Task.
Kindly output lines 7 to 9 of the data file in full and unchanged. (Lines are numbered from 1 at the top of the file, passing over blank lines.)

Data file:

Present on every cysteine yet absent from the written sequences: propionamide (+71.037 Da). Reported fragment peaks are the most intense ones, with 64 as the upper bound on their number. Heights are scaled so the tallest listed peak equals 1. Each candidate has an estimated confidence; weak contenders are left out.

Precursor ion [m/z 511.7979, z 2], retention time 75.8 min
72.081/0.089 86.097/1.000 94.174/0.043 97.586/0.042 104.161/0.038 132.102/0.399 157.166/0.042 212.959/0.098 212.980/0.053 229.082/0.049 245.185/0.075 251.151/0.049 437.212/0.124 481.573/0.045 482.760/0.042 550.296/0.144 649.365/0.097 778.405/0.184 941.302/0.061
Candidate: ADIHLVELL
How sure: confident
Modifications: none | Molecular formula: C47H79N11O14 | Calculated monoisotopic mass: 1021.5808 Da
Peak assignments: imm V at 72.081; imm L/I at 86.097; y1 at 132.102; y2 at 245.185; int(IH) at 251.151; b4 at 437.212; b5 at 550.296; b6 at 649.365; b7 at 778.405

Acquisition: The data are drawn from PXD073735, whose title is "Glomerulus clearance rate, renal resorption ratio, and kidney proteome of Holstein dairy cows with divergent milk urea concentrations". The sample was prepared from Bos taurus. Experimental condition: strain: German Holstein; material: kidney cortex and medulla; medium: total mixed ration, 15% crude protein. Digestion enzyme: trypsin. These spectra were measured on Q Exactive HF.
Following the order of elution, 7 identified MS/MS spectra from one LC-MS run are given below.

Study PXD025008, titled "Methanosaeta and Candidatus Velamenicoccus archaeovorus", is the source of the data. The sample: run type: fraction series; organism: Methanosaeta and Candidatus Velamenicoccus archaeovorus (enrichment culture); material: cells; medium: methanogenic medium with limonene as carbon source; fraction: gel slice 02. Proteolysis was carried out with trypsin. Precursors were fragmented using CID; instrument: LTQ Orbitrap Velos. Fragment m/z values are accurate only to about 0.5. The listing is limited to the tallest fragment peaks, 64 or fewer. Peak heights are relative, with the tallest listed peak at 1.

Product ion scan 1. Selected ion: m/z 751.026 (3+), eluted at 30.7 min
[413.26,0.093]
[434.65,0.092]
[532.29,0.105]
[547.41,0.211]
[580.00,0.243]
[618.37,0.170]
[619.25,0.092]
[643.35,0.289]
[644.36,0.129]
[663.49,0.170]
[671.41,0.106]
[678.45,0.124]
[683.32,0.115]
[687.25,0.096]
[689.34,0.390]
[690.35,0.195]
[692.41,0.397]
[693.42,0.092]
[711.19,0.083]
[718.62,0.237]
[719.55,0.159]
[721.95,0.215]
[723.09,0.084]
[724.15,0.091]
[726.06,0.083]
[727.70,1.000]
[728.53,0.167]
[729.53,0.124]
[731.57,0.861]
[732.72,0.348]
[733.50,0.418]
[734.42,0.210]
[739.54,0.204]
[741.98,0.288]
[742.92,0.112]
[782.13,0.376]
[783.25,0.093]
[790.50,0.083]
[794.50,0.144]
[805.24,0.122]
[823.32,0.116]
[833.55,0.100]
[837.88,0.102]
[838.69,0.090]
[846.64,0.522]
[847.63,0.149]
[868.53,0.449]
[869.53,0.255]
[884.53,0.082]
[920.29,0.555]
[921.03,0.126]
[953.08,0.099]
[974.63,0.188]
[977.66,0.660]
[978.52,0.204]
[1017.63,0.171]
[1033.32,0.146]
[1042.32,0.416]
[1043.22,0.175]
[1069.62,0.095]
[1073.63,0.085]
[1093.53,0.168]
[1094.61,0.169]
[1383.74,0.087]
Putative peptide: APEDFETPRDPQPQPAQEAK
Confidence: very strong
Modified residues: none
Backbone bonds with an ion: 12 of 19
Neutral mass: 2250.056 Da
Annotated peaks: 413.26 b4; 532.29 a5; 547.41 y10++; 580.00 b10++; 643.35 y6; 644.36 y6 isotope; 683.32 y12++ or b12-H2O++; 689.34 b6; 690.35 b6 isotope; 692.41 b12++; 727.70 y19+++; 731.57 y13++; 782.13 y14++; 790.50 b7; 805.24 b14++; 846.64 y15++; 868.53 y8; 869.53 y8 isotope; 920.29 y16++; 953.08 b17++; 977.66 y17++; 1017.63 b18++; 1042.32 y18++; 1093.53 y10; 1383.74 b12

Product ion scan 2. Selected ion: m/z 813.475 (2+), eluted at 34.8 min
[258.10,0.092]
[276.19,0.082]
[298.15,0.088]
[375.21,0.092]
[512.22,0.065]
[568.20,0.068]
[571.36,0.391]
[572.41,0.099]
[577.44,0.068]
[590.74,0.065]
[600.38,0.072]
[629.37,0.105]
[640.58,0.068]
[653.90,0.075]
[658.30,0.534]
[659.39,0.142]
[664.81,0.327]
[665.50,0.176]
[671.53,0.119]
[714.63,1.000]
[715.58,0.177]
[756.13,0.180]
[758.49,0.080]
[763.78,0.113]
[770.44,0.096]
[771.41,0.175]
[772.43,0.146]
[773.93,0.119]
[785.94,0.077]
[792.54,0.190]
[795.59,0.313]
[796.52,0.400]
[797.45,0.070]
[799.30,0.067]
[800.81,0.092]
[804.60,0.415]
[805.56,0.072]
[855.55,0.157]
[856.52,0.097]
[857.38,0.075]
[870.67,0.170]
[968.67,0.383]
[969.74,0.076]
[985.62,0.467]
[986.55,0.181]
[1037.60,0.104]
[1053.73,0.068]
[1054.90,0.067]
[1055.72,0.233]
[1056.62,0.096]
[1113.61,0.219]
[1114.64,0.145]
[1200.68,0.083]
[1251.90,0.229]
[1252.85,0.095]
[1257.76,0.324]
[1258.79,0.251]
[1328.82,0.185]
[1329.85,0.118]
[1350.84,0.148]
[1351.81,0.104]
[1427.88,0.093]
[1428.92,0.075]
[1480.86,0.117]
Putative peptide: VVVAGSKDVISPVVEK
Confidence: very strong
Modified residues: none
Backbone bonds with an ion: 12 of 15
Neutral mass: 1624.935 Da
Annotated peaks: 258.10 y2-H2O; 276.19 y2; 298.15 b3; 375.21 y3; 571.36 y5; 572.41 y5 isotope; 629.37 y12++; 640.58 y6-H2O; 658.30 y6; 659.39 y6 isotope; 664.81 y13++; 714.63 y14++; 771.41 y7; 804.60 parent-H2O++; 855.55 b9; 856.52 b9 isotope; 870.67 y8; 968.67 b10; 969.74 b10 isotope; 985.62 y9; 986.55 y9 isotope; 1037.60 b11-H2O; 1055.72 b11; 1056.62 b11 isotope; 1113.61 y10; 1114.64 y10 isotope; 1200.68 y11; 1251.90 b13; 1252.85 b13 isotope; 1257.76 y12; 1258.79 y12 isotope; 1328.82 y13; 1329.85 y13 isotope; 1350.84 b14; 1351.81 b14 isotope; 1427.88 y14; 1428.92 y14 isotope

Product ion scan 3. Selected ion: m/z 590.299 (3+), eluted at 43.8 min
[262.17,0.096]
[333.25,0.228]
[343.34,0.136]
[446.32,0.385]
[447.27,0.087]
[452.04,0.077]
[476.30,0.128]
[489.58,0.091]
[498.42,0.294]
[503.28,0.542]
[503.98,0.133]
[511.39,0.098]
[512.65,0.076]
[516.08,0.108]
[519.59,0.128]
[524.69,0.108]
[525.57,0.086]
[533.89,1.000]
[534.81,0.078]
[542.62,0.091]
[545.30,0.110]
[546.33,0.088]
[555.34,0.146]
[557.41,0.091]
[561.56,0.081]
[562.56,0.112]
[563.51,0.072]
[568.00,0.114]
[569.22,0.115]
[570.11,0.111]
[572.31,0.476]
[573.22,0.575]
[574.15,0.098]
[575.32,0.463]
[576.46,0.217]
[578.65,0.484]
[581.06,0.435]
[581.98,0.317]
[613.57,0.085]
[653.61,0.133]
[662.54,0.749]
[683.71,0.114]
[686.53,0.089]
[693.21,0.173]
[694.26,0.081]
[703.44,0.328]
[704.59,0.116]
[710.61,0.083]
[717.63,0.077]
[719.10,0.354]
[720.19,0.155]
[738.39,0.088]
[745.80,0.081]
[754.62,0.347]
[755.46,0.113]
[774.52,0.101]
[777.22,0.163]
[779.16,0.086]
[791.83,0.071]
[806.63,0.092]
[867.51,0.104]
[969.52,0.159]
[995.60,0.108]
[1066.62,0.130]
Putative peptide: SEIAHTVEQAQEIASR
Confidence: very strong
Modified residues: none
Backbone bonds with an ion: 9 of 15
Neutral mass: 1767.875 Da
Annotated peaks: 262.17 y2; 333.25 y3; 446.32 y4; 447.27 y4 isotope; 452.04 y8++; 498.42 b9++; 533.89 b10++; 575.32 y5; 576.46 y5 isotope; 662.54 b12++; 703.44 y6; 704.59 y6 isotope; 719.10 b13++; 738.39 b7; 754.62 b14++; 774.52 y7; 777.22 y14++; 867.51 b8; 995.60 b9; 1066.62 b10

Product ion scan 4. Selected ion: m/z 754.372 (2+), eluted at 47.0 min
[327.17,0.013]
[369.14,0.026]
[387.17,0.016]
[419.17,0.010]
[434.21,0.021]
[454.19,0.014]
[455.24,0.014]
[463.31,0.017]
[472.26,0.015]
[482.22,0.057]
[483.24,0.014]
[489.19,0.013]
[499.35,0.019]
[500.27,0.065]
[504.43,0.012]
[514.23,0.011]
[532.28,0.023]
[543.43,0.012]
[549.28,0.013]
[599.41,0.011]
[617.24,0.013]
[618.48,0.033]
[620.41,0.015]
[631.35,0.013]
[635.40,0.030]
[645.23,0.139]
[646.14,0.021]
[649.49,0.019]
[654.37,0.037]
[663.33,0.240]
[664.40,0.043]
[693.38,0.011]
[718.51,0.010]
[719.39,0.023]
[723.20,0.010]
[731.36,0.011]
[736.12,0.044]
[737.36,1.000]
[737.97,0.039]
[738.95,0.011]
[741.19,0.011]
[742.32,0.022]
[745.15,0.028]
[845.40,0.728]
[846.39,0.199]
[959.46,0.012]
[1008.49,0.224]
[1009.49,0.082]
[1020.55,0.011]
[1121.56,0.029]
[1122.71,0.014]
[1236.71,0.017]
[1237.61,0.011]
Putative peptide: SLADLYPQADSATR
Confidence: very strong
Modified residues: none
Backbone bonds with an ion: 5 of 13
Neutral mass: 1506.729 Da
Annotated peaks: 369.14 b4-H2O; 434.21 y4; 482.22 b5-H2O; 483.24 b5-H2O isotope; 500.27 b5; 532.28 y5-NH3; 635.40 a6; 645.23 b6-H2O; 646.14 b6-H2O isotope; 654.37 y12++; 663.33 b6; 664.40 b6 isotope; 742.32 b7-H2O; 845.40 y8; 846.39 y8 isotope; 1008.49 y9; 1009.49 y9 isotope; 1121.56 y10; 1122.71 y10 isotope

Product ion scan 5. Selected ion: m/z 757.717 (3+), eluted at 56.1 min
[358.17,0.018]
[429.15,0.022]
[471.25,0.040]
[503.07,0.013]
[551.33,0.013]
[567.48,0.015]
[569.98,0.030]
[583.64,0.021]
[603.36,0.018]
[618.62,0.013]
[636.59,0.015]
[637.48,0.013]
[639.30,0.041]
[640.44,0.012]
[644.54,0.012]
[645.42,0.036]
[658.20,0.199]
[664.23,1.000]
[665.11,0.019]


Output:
Peak assignments: imm V at 72.081; imm L/I at 86.097; y1 at 132.102; y2 at 245.185; int(IH) at 251.151; b4 at 437.212; b5 at 550.296; b6 at 649.365; b7 at 778.405

Acquisition: The data are drawn from PXD073735, whose title is "Glomerulus clearance rate, renal resorption ratio, and kidney proteome of Holstein dairy cows with divergent milk urea concentrations". The sample was prepared from Bos taurus. Experimental condition: strain: German Holstein; material: kidney cortex and medulla; medium: total mixed ration, 15% crude protein. Digestion enzyme: trypsin. These spectra were measured on Q Exactive HF.
Following the order of elution, 7 identified MS/MS spectra from one LC-MS run are given below.